Travelers were marginally happier about airline service in May this year, according to the Department of Transportation.
In its latest release of data, the DOT said there was a 15% decline in the number of complaints between April and May, but travelers still reported 200% more issues than they did before the pandemic.
According to the DOT, airline service was the biggest issue for passengers, who complained by the thousands about delayed and canceled flights. Mishandled bags, treatment of disabled passengers and discrimination were also issues in May.
“The Department’s Office of Aviation Consumer Protection (OACP) is monitoring airlines’ operations to ensure that airlines are not engaging in unrealistic scheduling of flights and are complying with aviation consumer protection requirements,” the DOT said in a statement. “This includes ensuring consumers receive prompt refunds if they are no longer interested in continuing their travel when their flights are cancelled or significantly changed.”
What was going on with airline reliability?
In May, the DOT received 4,344 complaints about airline service, down from May but still well above pre-pandemic levels. According to the department, 77.2% of flights arrived on time that month, and 2% of flights were canceled.
Hawaiian Airlines and Delta Air Lines were the most on-time carriers in May. Hawaiian also had the fewest cancelations, while Delta had the most.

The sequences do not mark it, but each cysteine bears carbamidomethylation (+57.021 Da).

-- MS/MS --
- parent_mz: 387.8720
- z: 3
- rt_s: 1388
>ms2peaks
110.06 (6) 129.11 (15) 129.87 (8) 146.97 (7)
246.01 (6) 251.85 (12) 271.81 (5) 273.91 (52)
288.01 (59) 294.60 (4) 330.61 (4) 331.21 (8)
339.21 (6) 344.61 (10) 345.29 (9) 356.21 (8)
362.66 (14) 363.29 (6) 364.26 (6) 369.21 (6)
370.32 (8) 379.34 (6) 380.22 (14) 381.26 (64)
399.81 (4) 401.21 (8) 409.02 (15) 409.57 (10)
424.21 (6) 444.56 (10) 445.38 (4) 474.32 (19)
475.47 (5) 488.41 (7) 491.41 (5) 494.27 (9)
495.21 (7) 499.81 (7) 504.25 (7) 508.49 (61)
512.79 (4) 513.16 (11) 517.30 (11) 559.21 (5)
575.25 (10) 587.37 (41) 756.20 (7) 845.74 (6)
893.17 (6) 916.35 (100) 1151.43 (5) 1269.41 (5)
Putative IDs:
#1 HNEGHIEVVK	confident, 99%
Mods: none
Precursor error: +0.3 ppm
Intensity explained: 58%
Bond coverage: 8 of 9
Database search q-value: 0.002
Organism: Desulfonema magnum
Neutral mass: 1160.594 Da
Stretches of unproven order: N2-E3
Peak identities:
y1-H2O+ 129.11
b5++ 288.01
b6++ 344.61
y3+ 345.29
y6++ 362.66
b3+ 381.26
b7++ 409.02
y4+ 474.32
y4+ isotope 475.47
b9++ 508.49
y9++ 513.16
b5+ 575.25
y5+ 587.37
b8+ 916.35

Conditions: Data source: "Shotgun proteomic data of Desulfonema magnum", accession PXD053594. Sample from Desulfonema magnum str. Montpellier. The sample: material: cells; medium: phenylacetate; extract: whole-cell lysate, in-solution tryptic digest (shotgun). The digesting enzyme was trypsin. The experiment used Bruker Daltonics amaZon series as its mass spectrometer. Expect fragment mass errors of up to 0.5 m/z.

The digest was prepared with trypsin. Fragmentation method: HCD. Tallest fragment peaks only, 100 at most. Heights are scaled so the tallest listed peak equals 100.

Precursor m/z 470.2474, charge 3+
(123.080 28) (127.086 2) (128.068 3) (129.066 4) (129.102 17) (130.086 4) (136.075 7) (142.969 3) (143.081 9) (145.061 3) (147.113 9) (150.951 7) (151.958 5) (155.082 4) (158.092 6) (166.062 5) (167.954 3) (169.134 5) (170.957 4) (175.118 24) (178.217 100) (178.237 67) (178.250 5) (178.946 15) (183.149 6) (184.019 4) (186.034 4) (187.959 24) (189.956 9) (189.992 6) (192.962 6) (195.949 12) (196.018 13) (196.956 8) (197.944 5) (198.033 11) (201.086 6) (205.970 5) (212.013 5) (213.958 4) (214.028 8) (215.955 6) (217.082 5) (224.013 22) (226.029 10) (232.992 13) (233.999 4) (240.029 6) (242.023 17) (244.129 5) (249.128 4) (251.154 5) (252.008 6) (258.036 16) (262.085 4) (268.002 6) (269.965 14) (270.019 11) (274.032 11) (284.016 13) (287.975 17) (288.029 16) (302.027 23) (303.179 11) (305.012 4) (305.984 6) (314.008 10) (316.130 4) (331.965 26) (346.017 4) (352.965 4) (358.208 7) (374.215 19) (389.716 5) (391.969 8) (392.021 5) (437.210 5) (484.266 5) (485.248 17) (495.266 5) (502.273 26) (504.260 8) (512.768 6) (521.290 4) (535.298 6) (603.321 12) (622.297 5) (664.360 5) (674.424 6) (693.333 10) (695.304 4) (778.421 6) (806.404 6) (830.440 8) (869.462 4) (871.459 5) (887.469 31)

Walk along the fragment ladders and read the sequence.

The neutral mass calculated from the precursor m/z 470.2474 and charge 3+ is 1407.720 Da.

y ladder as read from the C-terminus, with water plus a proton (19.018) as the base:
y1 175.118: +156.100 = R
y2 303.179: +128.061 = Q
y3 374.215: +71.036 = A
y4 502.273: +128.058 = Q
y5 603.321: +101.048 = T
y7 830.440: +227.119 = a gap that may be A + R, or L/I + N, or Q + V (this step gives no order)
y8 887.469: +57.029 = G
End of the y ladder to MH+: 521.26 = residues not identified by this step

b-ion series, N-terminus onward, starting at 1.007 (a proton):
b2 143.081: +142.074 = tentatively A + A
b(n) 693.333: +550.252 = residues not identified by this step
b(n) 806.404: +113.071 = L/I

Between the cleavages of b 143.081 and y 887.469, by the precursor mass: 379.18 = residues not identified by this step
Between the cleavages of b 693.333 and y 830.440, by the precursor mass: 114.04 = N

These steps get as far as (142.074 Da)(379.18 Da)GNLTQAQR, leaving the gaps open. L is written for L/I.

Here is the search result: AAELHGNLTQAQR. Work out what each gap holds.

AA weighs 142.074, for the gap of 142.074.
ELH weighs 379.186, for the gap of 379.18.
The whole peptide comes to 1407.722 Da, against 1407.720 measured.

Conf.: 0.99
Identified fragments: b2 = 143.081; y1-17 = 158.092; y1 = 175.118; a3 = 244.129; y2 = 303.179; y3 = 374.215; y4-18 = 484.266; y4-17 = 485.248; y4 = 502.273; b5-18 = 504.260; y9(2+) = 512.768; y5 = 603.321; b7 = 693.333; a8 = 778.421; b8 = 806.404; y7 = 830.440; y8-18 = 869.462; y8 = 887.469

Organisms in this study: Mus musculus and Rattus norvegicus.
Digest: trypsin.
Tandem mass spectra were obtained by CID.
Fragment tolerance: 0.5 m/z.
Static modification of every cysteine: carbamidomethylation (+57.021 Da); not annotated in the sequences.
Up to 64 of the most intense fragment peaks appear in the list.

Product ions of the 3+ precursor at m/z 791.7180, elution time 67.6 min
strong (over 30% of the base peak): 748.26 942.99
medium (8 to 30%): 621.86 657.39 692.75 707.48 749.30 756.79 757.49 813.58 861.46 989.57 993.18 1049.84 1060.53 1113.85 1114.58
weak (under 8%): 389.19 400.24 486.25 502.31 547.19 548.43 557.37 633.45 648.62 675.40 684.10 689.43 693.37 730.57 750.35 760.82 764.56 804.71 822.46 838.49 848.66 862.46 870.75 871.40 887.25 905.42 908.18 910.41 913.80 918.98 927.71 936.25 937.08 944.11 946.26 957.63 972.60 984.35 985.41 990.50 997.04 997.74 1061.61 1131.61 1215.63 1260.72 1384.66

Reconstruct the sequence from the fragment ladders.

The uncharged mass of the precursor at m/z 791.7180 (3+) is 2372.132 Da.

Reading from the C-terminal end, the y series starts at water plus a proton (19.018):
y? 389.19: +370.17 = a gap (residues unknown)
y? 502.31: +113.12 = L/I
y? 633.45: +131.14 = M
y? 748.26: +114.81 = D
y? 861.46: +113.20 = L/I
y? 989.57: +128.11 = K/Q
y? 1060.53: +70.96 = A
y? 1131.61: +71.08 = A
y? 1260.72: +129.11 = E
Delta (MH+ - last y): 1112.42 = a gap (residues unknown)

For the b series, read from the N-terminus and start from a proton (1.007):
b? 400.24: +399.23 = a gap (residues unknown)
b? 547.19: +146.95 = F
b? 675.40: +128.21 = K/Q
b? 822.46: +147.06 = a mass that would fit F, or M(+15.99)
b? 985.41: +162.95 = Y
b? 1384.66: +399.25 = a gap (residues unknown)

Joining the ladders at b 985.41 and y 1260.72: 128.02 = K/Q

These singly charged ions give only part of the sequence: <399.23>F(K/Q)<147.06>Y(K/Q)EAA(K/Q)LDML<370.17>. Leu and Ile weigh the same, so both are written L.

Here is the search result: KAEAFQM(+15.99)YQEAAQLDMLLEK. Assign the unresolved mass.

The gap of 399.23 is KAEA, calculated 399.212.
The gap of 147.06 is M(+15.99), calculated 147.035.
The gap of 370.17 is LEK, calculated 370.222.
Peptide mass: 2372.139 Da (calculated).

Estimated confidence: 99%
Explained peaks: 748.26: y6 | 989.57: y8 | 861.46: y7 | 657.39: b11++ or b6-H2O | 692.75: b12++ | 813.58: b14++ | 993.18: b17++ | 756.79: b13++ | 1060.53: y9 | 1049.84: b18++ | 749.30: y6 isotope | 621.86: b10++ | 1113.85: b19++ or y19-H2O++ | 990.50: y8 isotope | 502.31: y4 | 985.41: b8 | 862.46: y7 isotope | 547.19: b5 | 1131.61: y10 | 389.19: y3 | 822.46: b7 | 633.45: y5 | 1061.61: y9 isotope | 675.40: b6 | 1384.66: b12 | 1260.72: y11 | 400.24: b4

Ultra-low-cost carriers Frontier, Allegiant and Spirit had the most delays in May.
What was the situation with lost bags?
Although mishandled bags have been getting a lot of attention this summer, the picture was not so bad in the spring. In May, the DOT reports airlines only mishandled 0.56% of the 42 million bags that traveled. Handling issues were more common for wheelchairs and scooters, with 1,100 complaints out of 72,332 checked mobility devices.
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What other issues were raised?
- The DOT received 158 disability-related complaints in May, a slight decrease from April
- The Department also received 52 complaints about discrimination, many of which were tied to an incident in which a group of Orthodox Jewish passengers who departed from New York alleged discrimination by German carrier Lufthansa on a flight from Frankfurt to Budapest.